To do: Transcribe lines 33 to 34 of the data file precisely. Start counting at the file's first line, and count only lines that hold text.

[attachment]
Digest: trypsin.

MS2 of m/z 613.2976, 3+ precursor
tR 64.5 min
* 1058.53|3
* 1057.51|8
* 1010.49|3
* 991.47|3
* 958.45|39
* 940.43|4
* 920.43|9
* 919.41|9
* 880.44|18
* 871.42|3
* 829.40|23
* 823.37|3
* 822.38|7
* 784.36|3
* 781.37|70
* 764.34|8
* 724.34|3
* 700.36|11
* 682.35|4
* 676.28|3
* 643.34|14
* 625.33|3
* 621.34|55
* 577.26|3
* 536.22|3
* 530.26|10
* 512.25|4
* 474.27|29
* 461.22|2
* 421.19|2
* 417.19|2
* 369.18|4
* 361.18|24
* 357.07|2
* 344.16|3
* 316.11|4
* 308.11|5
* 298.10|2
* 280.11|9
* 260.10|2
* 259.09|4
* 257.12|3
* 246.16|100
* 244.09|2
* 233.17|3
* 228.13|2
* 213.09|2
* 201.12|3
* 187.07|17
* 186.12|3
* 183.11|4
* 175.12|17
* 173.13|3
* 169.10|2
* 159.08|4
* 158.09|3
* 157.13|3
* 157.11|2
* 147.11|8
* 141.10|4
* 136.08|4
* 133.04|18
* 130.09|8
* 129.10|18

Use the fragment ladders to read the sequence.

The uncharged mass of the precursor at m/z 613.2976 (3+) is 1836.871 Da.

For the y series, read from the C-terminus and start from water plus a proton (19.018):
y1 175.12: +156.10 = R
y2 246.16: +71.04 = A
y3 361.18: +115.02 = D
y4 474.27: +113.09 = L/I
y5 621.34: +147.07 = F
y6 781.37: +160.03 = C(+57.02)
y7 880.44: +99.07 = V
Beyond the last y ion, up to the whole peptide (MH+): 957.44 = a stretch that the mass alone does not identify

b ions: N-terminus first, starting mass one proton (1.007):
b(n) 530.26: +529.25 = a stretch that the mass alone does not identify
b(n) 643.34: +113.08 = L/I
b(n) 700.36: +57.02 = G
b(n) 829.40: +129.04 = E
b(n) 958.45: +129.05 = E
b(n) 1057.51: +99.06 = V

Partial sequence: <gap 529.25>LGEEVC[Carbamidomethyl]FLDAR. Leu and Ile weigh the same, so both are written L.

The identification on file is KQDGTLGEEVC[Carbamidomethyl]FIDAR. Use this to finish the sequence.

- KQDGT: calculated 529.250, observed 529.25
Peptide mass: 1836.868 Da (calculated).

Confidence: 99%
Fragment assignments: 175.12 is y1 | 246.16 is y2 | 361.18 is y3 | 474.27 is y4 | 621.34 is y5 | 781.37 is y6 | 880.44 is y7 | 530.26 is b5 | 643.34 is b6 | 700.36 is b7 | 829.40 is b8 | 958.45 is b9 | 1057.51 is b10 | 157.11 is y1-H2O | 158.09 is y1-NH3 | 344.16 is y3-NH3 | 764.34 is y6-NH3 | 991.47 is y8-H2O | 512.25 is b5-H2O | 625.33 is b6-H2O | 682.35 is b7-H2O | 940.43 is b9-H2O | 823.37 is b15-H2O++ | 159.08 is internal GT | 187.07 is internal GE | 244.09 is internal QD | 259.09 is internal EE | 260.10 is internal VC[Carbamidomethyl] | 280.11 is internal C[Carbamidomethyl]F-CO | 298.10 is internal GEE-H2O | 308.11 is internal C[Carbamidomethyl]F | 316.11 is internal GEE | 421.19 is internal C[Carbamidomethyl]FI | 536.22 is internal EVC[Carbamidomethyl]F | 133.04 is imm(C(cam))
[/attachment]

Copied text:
* 421.19|2
* 417.19|2